a Hacking Odyssey

It was a pivotal time in my life.  One day, back in 1973, my father brought home a television game console that could play a Pong-like game, the Magnavox Odyssey.  I was mesmerized, along with all my neighborhood friends.


With a 13 year old's dawning interest in electronics and to the horror of my father, I opened the case up to see how it worked.  Yes, I got in a lot of trouble for that vivisection of a very expensive piece of equipment.  I didn't break it, I demonstrated that it was still in working order.

My subsequent experimentation with it went underground - I kept my exploration a secret - never working on it when my parents were home and always ensuring that it was reassembled and working by the time they returned. 

It became my first hardware hack.  I wanted it to have sound, a little plunk noise when the "ball" hit a paddle.  I knew how to make a sound generator with a speaker and an oscillator from my Radio Shack 150 in 1 Electronic Experiment Kit. 

The Odyssey was all hand soldered discrete parts with no ICs: lots of transistors and capacitors standing up above Bakelite circuit boards at wonky angles. None of the leads on the backs of the boards were trimmed.  It looked really messy.

I started by probing the legs of transistors with a tiny Radio Shack analog volt meter.  I'd get friends to play the game, so I could concentrate on the voltage levels. I found two places that alternately had higher voltage depending on the direction of the ball.

Thinking ahead, I realized that I could use that voltage to charge a capacitor.  I don't recall the entire schematic, but I figured out how to charge the capacitor and then when the voltage dropped, dump the stored charge in the capacitor out to power an oscillator.  If I used an electrolytic capacitor of about 10µF, I could get the oscillator to just chirp once before the power died.  I placed one of these little circuits on each of the two places that I previously located.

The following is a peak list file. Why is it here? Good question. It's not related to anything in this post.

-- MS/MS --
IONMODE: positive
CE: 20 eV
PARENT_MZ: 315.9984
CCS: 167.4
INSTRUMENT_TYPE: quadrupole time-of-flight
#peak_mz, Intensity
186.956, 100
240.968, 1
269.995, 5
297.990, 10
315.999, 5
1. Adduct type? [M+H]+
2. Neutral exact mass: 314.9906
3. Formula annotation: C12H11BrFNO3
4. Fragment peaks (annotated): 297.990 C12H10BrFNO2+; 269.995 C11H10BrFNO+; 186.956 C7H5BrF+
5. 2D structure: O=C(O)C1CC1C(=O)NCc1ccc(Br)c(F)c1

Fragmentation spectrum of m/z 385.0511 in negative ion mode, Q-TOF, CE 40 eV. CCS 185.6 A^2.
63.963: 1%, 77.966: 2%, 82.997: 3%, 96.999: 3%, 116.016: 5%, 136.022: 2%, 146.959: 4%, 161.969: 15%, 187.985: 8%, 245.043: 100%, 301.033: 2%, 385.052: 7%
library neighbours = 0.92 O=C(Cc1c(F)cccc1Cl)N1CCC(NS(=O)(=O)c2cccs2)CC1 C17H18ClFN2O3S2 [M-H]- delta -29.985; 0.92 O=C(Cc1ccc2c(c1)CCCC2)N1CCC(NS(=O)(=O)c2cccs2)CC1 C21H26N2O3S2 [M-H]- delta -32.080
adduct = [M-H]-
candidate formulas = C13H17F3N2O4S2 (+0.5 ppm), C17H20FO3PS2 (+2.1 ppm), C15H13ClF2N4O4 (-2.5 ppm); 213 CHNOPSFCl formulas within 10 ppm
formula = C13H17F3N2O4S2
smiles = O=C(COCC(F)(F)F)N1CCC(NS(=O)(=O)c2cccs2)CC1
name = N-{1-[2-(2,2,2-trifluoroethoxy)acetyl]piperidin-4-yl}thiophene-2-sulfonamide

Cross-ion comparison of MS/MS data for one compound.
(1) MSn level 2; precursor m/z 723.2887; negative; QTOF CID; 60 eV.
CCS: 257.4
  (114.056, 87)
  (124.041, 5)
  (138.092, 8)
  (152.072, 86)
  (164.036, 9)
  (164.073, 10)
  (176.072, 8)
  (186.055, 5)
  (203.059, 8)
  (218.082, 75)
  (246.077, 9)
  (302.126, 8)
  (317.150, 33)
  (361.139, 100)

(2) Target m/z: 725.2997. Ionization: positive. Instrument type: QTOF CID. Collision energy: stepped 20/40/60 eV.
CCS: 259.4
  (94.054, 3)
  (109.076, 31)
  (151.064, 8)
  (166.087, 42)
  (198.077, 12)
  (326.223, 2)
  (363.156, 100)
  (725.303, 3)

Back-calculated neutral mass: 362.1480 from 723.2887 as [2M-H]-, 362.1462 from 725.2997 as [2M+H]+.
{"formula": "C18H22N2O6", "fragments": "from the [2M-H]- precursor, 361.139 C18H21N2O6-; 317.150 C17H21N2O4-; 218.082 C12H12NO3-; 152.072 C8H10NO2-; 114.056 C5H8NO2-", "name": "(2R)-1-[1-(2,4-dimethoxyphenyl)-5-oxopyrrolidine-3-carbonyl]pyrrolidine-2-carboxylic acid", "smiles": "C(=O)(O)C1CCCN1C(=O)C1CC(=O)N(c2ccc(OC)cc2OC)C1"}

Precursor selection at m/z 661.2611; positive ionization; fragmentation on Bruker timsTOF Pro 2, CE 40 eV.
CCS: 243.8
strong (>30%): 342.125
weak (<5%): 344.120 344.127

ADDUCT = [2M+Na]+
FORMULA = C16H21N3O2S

The result was a satisfying plunk noise each time the ball hit a paddle.

I didn't keep the circuits, I had to restore the game back to appear to be unmolested after each experiment.  Plus the oscillators were implemented in the Radio Shack 150 in 1 box and I wanted it available for other fun projects.

Forty plus years later, I still have a memento of the Magnavox Odyssey, one of the momentary push buttons from the top of one of the hand controllers:

As an adult in the 21st Century, I strongly support the right to hack.  Too many of the devices that we have today are sealed shut and cannot be modified.  To do so allegedly violates the intellectual property of the manufacturer.  Bull shit.  It is extremely important that the young are able to learn through exploring and manipulating.  We all ought to have the right to tinker.